skip to main content

Listen

Read

Watch

Schedules

Programs

Events

Give

Account

Donation Heart Ribbon

True Grit’: What’s Your Take?

Above: Jeff Bridges and Hailee Steinfeld star in the Coen Brothers' remake of "True Grit."

We recently talked about the Coen brothers remake of the classic 1969 western "True Grit" on the KPBS Film Club of the Air (I produce that show).

None of our critics liked it much, so I had pretty reasonable expectations going into the film on Christmas day (the Coens' films are often met with high expectations and fiercely loyal fans). I wasn't the only one seeing it over the weekend: "True Grit" had the biggest opening weekend of any Coen brothers film to date.

Perhaps my tempered expectations (or holiday mood) contributed to my experience, but either way, I thoroughly enjoyed it!

I thought it was well-acted, the script was terrific, the plotting evenly paced, and the cinematography well done (a beautifully shot courtroom scene where we first meet Rooster Cogburn, played here by Jeff Bridges and made famous by John Wayne, is a standout).

The 14-year-old female protagonist seeking vengeance for her father's death is deftly played by newcomer Hailee Steinfeld. She's a completely engaging heroine and memorable character. And, unlike our Film Club critics, I don't think Jeff Bridges overacts. It's a hefty role with lots of grizzly flourishes, but I found him believable and fun to watch.

I'll concede this isn't one of the Coens best films, but it's still a cut above the majority of crap coming out of Hollywood.

There seems to be a lot of blathering on about why the filmmakers would remake this classic western. Apparently, they loved the book by Charles Portis and wanted to make a "True Grit" that captured the humor of Portis' writing. I saw the film with a friend who has read all of Portis' books and he felt the Coens achieved that goal.

The Coen brothers are sometimes accused of being to snide and making fun of their own characters. I don't agree, though I can see how someone would come to that conclusion. KPBS reporter Tom Fudge and I used to have discussions about this. He thinks the Coen brothers often show contempt for their characters, especially in earlier films like "Fargo." If you share Tom's opinion, I encourage you to see "True Grit." The humor is less Coen brothers and, apparently, more Charles Portis, though the two styles are quite similar.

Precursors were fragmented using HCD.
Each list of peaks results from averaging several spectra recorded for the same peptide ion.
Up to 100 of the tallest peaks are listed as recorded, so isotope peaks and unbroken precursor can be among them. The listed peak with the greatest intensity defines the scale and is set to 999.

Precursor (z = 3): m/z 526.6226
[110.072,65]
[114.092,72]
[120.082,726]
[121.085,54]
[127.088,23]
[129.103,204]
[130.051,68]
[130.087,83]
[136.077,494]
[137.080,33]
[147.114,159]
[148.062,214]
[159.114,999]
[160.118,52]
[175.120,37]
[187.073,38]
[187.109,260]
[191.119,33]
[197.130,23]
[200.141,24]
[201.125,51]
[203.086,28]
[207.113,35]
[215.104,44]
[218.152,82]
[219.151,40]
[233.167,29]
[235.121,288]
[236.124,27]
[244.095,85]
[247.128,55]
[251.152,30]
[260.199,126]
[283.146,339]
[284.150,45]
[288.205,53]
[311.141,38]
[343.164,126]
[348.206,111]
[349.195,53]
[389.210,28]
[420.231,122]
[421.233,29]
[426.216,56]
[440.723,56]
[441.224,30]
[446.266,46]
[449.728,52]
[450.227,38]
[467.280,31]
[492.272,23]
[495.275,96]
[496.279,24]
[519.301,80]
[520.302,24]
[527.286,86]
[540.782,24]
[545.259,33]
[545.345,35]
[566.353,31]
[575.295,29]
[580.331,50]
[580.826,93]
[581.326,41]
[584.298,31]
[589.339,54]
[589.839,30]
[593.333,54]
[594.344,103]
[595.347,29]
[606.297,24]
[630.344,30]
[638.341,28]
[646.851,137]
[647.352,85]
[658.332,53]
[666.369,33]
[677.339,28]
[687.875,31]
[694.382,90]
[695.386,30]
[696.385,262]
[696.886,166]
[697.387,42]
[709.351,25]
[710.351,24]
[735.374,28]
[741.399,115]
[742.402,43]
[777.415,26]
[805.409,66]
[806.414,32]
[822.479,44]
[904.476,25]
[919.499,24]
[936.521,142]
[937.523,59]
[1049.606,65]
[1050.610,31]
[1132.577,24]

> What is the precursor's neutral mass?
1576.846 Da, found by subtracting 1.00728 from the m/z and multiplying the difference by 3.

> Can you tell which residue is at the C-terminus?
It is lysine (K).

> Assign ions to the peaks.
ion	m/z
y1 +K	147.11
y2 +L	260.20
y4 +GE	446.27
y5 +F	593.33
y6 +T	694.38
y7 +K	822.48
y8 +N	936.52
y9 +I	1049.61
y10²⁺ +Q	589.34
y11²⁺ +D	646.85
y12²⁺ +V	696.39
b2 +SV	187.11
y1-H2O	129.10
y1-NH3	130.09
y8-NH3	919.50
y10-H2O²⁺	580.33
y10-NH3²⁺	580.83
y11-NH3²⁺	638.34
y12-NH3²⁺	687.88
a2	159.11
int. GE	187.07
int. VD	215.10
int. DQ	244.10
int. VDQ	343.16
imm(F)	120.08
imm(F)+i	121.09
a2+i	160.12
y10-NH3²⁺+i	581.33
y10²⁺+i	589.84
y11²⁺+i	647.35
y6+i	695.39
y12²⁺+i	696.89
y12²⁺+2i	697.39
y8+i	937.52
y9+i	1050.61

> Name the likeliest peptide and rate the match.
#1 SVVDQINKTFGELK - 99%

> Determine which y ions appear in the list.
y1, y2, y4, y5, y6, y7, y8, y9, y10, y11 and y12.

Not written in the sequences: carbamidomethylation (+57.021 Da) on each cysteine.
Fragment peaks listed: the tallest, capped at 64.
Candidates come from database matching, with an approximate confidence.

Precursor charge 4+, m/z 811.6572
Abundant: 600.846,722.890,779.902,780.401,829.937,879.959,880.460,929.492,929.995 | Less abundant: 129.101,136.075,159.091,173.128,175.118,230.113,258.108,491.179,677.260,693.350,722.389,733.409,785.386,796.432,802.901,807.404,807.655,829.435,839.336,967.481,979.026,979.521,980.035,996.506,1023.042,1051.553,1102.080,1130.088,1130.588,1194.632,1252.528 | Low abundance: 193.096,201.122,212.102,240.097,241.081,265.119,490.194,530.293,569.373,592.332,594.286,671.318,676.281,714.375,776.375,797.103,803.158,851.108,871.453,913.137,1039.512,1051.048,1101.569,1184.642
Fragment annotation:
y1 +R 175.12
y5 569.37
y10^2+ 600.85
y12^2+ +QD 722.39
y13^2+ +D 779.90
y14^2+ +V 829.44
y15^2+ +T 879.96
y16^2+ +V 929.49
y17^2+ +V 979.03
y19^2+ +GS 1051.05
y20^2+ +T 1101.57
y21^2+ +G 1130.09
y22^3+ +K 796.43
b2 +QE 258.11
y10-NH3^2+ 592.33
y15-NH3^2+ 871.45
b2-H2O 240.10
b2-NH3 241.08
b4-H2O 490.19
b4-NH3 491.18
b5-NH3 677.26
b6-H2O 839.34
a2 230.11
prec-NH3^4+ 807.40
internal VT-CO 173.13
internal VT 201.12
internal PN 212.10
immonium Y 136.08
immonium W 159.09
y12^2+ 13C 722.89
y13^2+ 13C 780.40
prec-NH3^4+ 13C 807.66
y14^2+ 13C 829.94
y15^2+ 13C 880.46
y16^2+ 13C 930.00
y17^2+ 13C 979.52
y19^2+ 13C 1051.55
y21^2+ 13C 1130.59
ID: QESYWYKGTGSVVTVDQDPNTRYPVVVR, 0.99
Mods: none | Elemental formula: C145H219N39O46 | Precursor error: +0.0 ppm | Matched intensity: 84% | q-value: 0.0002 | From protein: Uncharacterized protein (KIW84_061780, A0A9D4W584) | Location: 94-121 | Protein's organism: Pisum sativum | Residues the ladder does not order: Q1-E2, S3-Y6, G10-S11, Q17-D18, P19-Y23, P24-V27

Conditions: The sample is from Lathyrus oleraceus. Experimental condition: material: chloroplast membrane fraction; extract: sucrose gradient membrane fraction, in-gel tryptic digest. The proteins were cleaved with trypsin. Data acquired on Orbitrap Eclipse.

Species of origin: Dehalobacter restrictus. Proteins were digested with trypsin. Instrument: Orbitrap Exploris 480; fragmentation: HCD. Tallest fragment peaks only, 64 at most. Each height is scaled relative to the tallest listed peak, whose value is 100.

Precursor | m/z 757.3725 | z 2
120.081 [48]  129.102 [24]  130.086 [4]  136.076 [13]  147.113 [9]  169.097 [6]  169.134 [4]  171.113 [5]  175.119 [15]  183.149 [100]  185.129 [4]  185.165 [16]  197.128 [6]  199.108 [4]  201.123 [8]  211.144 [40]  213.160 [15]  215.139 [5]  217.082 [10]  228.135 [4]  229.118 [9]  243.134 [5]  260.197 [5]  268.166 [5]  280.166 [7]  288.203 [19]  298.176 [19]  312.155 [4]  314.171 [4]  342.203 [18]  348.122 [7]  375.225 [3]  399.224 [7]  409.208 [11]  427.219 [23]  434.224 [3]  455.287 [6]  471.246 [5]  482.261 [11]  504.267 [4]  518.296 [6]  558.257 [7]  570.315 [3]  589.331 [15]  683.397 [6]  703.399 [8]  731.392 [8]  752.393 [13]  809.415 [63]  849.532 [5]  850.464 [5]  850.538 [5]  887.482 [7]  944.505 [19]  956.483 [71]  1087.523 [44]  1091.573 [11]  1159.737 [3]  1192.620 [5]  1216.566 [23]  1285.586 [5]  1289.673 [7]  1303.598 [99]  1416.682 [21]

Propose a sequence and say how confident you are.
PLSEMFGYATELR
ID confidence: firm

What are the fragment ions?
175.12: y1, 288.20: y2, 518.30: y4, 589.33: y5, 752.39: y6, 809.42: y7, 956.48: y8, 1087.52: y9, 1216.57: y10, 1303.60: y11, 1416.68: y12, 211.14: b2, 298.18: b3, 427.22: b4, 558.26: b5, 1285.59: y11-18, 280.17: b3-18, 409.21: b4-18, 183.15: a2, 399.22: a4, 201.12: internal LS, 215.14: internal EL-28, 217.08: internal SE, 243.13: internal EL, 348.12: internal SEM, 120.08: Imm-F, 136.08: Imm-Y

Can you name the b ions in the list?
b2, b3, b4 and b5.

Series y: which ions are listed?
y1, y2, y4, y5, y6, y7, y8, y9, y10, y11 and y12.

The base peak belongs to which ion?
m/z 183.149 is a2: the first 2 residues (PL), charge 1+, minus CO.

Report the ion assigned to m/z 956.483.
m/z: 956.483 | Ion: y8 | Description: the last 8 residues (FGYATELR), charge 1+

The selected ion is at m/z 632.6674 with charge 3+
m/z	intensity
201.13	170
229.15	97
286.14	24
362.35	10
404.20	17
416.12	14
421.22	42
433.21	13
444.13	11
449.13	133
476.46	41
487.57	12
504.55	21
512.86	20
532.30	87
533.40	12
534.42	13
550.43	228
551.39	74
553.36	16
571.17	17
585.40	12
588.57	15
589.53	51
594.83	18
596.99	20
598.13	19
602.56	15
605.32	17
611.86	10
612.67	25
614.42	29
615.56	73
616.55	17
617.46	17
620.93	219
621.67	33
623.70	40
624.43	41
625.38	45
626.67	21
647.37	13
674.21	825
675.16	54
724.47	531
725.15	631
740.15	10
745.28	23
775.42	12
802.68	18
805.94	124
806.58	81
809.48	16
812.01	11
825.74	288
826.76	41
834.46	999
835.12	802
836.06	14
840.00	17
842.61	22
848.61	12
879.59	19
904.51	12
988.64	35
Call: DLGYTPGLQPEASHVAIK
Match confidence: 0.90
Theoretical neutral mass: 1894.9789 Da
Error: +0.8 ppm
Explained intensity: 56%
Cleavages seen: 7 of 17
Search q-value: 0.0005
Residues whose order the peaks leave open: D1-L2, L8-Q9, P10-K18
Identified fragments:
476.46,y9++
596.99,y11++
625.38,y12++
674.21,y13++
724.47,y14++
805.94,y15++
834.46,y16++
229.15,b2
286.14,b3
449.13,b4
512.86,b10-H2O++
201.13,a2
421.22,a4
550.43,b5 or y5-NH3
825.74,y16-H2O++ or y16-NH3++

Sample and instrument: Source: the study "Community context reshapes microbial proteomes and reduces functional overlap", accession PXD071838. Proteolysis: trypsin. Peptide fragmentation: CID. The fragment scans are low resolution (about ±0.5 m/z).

What do you think of "True Grit"? Where do you think this movie fits in the Coens' body of work?

Comments

Avatar for user 'Publicartist'

Publicartist | December 27, 2010 at 5:49 p.m. ― 3 years, 8 months ago

We haven't seen it yet, but it simply can't be better than the first version as a work of classic western film of that period. Jeff Bridges is no John Wayne. However, knowing the Coen brothers - it may be very good just by offering a very different take on the Charles Portis story. My guess is it would be more true to his novel, and for that reason - I can't wait to see it....

( | suggest removal )

Avatar for user 'Angela Carone'

Angela Carone, KPBS Staff | December 27, 2010 at 7:29 p.m. ― 3 years, 8 months ago

Publicartist: I haven't seen the Henry Hathaway film starring John Wayne and I haven't read the Portis novel. The whole story is new to me, though the story is somewhat incidental here - it's the dialogue and characters that really charmed me. It's just quality entertainment. Enjoy - and let me know what you think after seeing it.

( | suggest removal )

Avatar for user 'Missionaccomplished'

Missionaccomplished | December 29, 2010 at 11:07 a.m. ― 3 years, 8 months ago

Not a Coen fan and I have not seen many of their films--only BLOOD SIMPLE and the even more overrated FARGO. (Blood Simple pales to Red Rock West as film noir). This TRUE GRIT is an adaptation of the novel and gives no credit is given to the 1969 script. I frankly enjoyed the Hathaway film more more than this although I am in no way a Dukemeister fan. I went just yesterday to Regal Rancho Del Rey and the auditorium was nearly full that afternoon. The Coen brothers' version IS more realistic and complex, but when Cogburn charges Ned's gang, no one cheers as I am sure they did (albiet less sophisted and jaded) back in '69! Bridges gives a good performance and will always be a better actor than the Duke. But Brolin is unconvincing and although Campbell was a flake, how can you compare the solid character actor support of Dennis Hopper, Jeff Corey and Strother Martin to that of the new version!?

( | suggest removal )